Review: Fast and Furious 6
PLOT: Dom Toretto and his crew of speed demons have to collaborate with the government to stop of vicious British mercenary from obtaining a powerful weapon.
REVIEW: I'm not quite sure when it happened - it was somewhere between the first big chase through London and the hilarious final moment of an insane tank pursuit - but at some point during FAST AND FURIOUS 6, I let go of my cynicism and overall resistance to this series and just allowed myself to revel in the shameless, escapist fun of Justin Lin's world. At the risk of sounding too much like a blurb on a poster, this movie delivers some high-octane thrills and intensely mindless fun, sporting at least two prolonged action sequences that are absolute knock-outs. The gleeful destruction on hand is exactly what you want a summer movie to provide, and then some.
And imagine my surprise. See, I'm no fan of the FAST AND FURIOUS movies; I've never been able to get enthusiastic over its noisy car races (for me, a car race equals instant sleepiness), nor am I particularly fond of either of its stars, Vin Diesel and Paul Walker. Even the last installment, FAST FIVE, which appears to be the agreed-upon champ of the franchise, did not do a much for me, save for that climactic vault-dragging heist.
I'm not certain what changed here that has resulted in me being swept up in Lin's testosterone-fueled craziness; it could just be that those two aforementioned set-pieces are such delirious, chaotic fun that I had no choice but to admire the fact that the creative team has gone into James Bond territory in terms of how large-scale and catastrophic the action is. A sequence where a tank rolls along an elevated highway, coldly smashing up the helpless cars in its path while our heroes attempt to stop it, culminates in a rescue that had the audience I saw the film with in stitches. We're talking gales of laughter and applause, and I was there with them, because at that point the movie truly showed its hand as being self-aware, utterly ridiculous and proud of it. I think previous FAST AND FURIOUS entires have maybe been too caught up in macho seriousness for me to simply have fun with them, but FAST AND FURIOUS 6 dispenses of any false earnestness and goes for broke in all regards.
Don't get me wrong, though, there are still plenty of scenes where Vin Diesel grumbles about loyalty and family and he and Paul Walker stare meaningfully at each other and blah, blah. FAST AND FURIOUS is actually at its most absurd when it's attempting to wring heartfelt moments and sentimentality out of completely one-note characters. FURIOUS 6 attempts to give some significance to the fact that Diesel's once thought-dead lady love Michelle Rodriguez is back in the picture, but working for the wrong team, which conflicts Diesel and urges him to get her back on the right side. But this stuff is fairly unimportant, at least to the casual observer like me, and the movie doesn't dwell on it excessively. Other subplots are just as inconsequential.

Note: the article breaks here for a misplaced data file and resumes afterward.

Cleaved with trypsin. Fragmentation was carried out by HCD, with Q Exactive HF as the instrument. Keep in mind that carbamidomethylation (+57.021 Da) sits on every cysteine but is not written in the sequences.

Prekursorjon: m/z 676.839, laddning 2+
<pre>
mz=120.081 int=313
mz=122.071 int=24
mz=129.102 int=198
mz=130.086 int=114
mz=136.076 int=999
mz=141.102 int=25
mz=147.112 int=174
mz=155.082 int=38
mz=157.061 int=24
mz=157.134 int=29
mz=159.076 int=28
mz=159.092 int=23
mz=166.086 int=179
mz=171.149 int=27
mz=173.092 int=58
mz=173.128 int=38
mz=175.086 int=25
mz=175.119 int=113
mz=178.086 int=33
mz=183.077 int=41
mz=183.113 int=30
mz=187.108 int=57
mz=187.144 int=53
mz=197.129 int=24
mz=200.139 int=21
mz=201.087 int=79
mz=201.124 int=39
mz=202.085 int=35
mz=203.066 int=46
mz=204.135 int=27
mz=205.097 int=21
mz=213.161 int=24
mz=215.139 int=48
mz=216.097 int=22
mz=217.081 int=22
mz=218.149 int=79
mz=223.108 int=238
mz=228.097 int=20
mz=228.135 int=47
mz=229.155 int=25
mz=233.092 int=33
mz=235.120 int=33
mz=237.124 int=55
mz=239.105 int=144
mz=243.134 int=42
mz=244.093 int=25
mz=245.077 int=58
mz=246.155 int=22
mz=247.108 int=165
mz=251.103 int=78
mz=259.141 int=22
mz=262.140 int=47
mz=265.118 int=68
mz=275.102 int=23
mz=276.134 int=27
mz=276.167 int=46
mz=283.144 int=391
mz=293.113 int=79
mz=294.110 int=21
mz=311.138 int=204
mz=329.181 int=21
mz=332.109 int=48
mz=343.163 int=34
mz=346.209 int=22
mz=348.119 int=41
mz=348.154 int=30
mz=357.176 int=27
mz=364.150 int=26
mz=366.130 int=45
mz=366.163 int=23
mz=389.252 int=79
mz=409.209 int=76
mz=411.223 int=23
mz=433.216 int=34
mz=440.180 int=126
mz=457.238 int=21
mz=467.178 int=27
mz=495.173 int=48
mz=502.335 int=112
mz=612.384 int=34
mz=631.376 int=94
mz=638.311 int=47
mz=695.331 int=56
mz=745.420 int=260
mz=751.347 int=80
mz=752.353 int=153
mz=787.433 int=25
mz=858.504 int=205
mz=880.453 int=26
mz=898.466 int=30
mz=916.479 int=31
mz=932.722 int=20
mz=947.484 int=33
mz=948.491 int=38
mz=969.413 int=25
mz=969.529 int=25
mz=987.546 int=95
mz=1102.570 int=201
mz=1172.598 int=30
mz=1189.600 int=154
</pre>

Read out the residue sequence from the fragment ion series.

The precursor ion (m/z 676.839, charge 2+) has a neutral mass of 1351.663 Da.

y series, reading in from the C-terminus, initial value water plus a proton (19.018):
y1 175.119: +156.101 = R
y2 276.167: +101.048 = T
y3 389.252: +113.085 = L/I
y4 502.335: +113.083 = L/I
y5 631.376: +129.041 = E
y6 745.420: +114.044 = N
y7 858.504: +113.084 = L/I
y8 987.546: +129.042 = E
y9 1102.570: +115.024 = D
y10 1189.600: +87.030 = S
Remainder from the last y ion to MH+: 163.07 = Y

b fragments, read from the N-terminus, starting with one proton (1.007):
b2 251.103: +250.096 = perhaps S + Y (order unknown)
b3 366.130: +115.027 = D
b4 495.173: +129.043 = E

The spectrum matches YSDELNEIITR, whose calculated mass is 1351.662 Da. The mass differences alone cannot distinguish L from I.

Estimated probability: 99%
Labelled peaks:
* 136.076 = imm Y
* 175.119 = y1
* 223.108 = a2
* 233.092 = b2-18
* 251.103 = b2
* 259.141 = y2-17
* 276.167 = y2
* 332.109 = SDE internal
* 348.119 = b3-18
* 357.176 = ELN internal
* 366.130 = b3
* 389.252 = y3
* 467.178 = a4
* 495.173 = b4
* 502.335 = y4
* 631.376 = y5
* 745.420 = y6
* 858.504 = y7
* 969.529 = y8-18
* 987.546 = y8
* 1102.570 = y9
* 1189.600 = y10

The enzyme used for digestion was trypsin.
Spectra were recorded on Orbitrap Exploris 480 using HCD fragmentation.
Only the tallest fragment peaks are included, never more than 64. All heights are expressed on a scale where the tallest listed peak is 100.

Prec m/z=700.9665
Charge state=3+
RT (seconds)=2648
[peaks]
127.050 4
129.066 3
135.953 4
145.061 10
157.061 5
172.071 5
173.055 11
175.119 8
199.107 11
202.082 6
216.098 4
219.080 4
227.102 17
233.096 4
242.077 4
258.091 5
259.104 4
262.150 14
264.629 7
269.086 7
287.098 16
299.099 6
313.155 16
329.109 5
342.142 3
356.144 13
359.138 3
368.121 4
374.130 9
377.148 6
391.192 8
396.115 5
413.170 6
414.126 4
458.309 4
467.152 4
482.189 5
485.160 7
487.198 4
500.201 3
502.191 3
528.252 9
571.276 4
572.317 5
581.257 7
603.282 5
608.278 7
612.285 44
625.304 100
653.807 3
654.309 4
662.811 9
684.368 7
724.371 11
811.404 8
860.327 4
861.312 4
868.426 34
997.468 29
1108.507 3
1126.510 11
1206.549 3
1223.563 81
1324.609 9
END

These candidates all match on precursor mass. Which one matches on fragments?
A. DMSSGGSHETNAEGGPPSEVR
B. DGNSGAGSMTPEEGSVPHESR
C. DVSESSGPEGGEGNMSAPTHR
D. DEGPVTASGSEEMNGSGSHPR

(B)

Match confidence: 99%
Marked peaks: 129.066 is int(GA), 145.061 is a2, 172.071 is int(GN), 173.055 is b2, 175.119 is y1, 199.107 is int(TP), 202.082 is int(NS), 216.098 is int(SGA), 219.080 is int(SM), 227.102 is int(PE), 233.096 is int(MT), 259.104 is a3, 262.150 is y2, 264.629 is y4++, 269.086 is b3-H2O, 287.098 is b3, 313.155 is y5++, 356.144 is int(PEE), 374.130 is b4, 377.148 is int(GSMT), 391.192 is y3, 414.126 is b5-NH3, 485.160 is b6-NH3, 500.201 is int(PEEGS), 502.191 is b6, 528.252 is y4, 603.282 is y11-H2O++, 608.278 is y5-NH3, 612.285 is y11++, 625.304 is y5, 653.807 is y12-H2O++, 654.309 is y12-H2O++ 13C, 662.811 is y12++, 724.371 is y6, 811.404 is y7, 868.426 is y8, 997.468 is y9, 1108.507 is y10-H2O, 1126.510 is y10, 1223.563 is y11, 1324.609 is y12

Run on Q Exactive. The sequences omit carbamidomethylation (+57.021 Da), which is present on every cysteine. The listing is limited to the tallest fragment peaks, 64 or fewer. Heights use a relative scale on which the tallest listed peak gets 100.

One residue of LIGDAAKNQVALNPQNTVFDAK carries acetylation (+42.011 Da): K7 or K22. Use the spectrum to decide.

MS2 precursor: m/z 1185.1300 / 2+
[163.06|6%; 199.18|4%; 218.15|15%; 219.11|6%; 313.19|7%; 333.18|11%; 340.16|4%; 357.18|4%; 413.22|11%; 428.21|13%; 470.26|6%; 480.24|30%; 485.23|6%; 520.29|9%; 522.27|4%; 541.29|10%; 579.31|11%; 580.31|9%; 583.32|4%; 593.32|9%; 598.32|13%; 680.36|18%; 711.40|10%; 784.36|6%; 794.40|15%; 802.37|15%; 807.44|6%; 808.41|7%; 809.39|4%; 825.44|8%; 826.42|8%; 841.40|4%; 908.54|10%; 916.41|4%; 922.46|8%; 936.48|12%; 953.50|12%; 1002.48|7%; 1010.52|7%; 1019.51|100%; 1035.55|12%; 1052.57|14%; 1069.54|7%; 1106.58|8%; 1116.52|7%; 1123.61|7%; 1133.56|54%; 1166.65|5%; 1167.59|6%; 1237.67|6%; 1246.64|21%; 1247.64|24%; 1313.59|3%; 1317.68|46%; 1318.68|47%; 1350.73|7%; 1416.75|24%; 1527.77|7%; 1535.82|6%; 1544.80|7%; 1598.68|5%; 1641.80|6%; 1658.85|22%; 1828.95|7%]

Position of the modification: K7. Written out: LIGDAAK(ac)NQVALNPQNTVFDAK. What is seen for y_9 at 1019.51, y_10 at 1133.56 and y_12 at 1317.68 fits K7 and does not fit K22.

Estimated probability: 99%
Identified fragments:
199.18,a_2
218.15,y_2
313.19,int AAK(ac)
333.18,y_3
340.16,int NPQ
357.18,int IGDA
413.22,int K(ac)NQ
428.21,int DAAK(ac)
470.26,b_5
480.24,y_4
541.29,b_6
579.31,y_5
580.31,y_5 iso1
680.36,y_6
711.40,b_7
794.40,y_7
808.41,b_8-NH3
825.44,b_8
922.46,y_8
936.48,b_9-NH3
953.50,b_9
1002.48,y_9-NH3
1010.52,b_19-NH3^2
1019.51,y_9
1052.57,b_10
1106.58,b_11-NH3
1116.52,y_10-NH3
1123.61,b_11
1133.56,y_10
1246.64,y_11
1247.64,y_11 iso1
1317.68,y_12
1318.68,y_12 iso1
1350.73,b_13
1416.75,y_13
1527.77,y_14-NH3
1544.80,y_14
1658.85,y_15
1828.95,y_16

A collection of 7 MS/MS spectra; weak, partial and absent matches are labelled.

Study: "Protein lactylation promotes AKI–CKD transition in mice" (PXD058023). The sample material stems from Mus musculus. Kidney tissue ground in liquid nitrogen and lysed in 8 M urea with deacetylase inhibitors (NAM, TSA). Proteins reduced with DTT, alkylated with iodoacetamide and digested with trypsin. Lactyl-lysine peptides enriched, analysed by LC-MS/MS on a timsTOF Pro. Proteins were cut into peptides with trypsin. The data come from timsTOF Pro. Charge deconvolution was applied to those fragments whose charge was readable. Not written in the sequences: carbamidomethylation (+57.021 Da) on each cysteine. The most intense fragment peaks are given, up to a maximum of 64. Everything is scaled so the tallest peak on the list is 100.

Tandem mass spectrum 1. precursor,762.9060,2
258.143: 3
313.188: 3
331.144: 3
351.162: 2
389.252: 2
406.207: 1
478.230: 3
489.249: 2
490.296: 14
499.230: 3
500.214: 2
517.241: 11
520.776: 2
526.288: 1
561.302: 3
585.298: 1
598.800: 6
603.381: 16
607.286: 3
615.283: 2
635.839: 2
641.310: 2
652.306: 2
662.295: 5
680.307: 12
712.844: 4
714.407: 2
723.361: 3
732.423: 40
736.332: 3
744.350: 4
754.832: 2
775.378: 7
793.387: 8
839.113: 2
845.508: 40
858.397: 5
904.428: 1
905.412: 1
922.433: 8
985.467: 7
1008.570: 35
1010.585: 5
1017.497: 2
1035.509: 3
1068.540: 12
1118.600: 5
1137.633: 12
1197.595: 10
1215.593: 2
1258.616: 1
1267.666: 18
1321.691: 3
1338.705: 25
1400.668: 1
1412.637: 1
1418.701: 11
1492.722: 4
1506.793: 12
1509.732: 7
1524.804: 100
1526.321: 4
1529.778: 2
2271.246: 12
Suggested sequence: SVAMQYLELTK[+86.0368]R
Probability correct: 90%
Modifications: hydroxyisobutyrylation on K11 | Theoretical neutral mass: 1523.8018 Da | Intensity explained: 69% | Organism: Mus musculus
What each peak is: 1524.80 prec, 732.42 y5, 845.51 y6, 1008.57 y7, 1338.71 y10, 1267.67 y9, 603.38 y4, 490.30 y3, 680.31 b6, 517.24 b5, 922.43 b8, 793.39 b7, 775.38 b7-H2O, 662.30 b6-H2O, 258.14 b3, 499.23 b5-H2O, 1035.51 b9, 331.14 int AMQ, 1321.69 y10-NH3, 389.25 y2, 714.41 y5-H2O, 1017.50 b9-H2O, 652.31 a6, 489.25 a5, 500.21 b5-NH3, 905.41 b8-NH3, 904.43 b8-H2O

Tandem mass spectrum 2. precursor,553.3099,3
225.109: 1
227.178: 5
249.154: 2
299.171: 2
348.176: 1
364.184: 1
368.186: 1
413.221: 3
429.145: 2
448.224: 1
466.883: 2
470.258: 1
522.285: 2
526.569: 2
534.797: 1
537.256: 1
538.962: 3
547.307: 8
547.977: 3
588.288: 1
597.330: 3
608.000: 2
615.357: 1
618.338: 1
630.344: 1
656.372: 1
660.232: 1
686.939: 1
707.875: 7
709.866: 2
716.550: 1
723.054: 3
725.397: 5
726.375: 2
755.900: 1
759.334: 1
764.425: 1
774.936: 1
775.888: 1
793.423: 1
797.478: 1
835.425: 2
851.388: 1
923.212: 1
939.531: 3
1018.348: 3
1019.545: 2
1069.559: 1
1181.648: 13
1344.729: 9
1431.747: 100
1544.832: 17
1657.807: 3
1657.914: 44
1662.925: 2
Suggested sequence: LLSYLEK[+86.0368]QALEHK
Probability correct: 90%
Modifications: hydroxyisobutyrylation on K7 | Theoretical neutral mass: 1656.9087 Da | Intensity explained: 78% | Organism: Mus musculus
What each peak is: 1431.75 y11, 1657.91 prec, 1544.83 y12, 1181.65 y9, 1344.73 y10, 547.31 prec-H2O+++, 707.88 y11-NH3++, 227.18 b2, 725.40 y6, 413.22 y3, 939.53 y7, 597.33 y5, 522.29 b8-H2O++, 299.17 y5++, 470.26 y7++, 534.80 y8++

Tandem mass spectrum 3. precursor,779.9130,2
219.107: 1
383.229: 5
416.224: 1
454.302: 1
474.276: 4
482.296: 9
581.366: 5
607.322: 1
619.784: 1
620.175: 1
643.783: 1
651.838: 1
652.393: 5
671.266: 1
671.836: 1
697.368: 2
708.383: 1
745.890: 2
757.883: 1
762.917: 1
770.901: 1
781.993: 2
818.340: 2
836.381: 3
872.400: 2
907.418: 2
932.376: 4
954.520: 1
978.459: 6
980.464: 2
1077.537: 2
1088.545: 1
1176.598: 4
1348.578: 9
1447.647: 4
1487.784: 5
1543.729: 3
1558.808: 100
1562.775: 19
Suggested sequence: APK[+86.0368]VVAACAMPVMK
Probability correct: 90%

The main "plot" is this: Diesel and Walker have to reassemble the team from FAST FIVE again, this time to help Agent Hobbs (Dwayne "The Rock" Johnson) track down hot shot bad guy Owen Shaw (Luke Evans), who is on the loose in London and using souped-up automobiles to pull off elaborate stunts much in the same way as Diesel and co. Naturally, no government in the world can stop this guy. It almost takes no time at all to convince Diesel, since Rodriguez's character is working with Shaw, but the real kicker is that Shaw is on the hunt for some kind of deadly device that can black out a country for 24 hours; he plans to sell this to the highest bidder. Or something like that. It's not important; this device comes in a metal briefcase and serves as the film's "MacGuffin", meaning it doesn't matter what it actually does, all that matters is that the bad guy wants it and the good guys have to stop him and save the world and all that. (Yes, they went from racing cars in L.A. streets to saving the damn world.)
FAST AND FURIOUS 6 wisely knows how foolhardy it would be to devote too much time into the villain's motives or methods. (You'd think an international criminal like Shaw would want to underplay his devious acts, but no, he's so loud and destructive that you can see him coming a mile away.) It's aim is to keep the audience knocked back in its collective seat for over two hours, and it does so rather impressively. There are multiple fistfights, chases, shoot-outs and about a hundred different shots of cars flying through the air/through a building/off a bridge. The little kid in you - hell, the grown-ass adult, too - will be powerless to resist all this cartoonish mayhem. Perhaps my favorite moment in this movie, and it happens again and again, is the one where a person gets out of their moving-at-100mph-car through the window do either jump on another car, shoot at someone, or both. I swear that happens at least half a dozen times here. I'm never really sure how the car keeps driving, but I assume these guys have provisions for such occasions.
The film builds a stirring momentum and leads to a climactic cargo plane takedown, which is a hoot and a half. Sometimes I was not even sure what the hell was going on in this sequence - Lin's camera is always shaking, the editors have frantically chopped everything up to within an inch of its life - but at various times I saw a plane dragging three cars up in the air, a guy get thrown into the engine, multiple cars zoom in and out of the back, about five different fistfights, and a whole lot more. It's exhausting in just the right way; when it's over you literally have to take a breath and wipe the dopey smile off your face. Hey, that's the kind of reaction you want a movie of this sort to conjure, and FAST AND FURIOUS 6 does it, does it very well